Most interesting real world robotic tasks do not have a well-defined continuous reward function; for example, imagine a robot that has to autonomously clean up a room: it is hardly conceivable (if not impossible) that we can come up with a reward function that is continuous and/or does not impose any bias on the solution. Recently, Uber AI labs published a new algorithm, called Go-Explore [1][2], that can effectively explore very large spaces with little domain knowledge and assumptions, but they do not provide any results on a robotics task or real-world application. The Go-Explore algorithm consists of two stages: (1) learning how to solve a task in simulation in the raw action space, and (2) use learning from demonstrations (LfD) to find a robust/reactive controller to apply it on the actual (possibly stochastic) system. The goal of this project is three-fold: (1) define (or learn) the appropriate state representation to feed the Go-Explore algorithm (a good initial starting point is to learn a state representation using a combination of some of the robotic priors loss functions by Jonschkowski and Brock [3], but many more can be exploited [4]), (2) investigate intelligent exploration policies instead of randomly sampled actions (one way could be to define primitive policies based on dynamical systems that perform a few parameterized behaviors: e.g., point-reaching etc.), and (3) investigate how to insert dynamical system-based LfD approaches in the second part of the algorithm. The algorithm will be evaluated in one of the following tasks: (1) USB key insertion, (2) irregularly-shaped peg-in-the-hole task that involves dual-manipulation, (3) a robot that needs to clean-up a desk and put each object in specific baskets.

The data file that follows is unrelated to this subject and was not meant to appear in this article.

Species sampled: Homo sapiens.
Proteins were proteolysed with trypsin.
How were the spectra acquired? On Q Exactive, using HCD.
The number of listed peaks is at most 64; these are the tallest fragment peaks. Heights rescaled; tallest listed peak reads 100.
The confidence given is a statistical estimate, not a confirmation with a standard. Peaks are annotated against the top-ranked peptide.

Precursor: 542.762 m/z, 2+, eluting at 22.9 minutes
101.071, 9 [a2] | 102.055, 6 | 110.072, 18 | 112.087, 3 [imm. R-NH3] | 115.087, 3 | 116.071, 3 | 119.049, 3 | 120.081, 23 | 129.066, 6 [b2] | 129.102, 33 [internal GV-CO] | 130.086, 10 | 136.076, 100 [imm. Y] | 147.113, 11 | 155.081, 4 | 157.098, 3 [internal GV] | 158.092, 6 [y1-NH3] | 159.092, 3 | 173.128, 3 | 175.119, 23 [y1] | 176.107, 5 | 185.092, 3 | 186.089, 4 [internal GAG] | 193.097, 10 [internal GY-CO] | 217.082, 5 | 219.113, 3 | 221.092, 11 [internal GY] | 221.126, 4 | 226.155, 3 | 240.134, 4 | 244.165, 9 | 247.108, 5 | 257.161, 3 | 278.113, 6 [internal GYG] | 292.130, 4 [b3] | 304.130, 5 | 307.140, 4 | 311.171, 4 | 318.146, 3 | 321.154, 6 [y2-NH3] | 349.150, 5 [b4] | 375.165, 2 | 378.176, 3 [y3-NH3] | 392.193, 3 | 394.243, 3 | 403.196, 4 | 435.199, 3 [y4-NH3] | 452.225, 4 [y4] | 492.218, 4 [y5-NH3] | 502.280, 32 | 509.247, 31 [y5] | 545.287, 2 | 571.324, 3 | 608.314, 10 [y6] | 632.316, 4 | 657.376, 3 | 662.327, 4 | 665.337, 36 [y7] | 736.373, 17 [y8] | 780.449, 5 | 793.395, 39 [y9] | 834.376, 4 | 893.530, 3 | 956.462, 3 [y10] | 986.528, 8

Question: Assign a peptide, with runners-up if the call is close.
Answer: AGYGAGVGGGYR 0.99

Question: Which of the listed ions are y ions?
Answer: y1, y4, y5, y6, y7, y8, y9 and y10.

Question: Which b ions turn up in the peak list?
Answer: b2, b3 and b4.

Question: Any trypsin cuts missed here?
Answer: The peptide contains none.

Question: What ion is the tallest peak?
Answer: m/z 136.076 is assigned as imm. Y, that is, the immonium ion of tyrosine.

References:

  • [1]: https://eng.uber.com/go-explore/
  • [2]: https://arxiv.org/abs/1901.10995
  • [3]: Jonschkowski, R. and Brock, O., 2015. Learning state representations with robotic priors. Autonomous Robots, 39(3), pp.407-428.
  • [4]: Lesort, T., Díaz-Rodríguez, N., Goudou, J.F. and Filliat, D., 2018. State representation learning for control: An overview. Neural Networks.

Project: Master Project at EPFL
Period: 01.09.2019 - 01.05.2020
Section(s): EL IN MA ME MT PH
Type: 60% theory, 40% implementation
Knowledge(s): Python, C++
Subject(s): Reinforcement Learning, Robot Control, Machine Learning
Responsible(s): Konstantinos Chatzilygeroudis
 
   



Last update: 09/28/2014